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LIVING IN A BOX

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This post is also available in: Italiano (Italian) Deutsch (German)

by Jörg Kalt

grade: 7

Director Jörg Kalt listens attentively to the protagonists without ever judging, but immediately becoming their precious confidant. His Living in a Box tells us about each one of them, about the many balances within tiny rooms that, in turn, can often turn out to be little corners of happiness.

Many stories in New York

What is freedom? What does it really mean to be free? And, above all, what does one have to give up in order to be finally really free? Paradoxically, you can sometimes find freedom even in a small hotel room, where twenty or so square metres are all you really need. Martin, Thomas, Irving and Mary, the protagonists of the documentary Living in a Box, directed by the late Jörg Kalt in 2000, know something about this, and they seem to have finally found their balance in a very singular reality.

In cosmopolitan New York City, there is a small hotel, Hotel 17, where some people have decided to stay and live forever. Martin, Thomas, Irving and Mary are some of them, and as they recount their past and present before Jörg Kalt’s camera, they seem decidedly satisfied with their choice.

In this sense, therefore, Living in a Box makes use first and foremost of an extremely simple and linear directorial approach. Only a few, sporadic shots show us the hotel from the outside. It looks almost like a spooky building, guardian of the most unthinkable secrets. Jörg Kalt has skilfully avoided all virtuosity and ‘special effects’, but, by playing with the appeal of the stories told and with the atmosphere and feelings that such a place can arouse, he has given this precious little documentary of his a sophisticated noir character.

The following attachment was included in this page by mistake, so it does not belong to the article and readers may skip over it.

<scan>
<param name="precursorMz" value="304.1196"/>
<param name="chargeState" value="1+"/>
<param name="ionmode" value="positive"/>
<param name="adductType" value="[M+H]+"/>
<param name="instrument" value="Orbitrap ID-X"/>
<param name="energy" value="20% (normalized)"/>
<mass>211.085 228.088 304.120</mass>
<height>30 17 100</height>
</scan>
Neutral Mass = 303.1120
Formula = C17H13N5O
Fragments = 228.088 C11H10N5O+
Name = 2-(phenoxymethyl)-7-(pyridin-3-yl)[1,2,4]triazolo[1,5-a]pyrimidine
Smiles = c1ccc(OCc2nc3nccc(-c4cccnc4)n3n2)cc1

In Living in a Box, the empty hallways of Hotel 17 almost remind us of those in Stanley Kubrick’s now cult film The Shining (1980). Yet, being particularly dark and narrow, they also make us think of many expressionist films. In overlay, as transparent figures that would almost seem to be part of a parallel dimension, some people walk along these hallways or are about to ascend or descend the hotel stairs. No one seems to give such details any importance, yet they well represent the passage of time, the story of a place that, in turn, has witnessed many and many other stories. Stories of people passing through or who, like our protagonists, decided to spend their entire lives in those small rooms, happy to have finally given up any material goods.

Not all the protagonists of Living in a Box are happy to tell their stories before the camera. There are also those who don’t want to be filmed and prefer to let the viewer just hear their voice. And, again, while there are those who, despite a big family, are happy to live their lives there, with no constraints whatsoever, there are also those who have no choice, being practically alone in the world. Jörg Kalt listens attentively to each of the protagonists without ever judging, but immediately becoming their precious confidant. His Living in a Box tells us about each of them, about the many balances within tiny rooms that, in turn, can often turn out to be little corners of happiness.

Original title: Living in a Box
Directed by: Jörg Kalt
Country/year: Austria / 2000
Running time: 28’
Genre: documentary
Screenplay: Jörg Kalt
Cinematography: Eva Testor
Produced by: Jörg Kalt

Info: the page of Living in a Box on the website of the sixpackfilm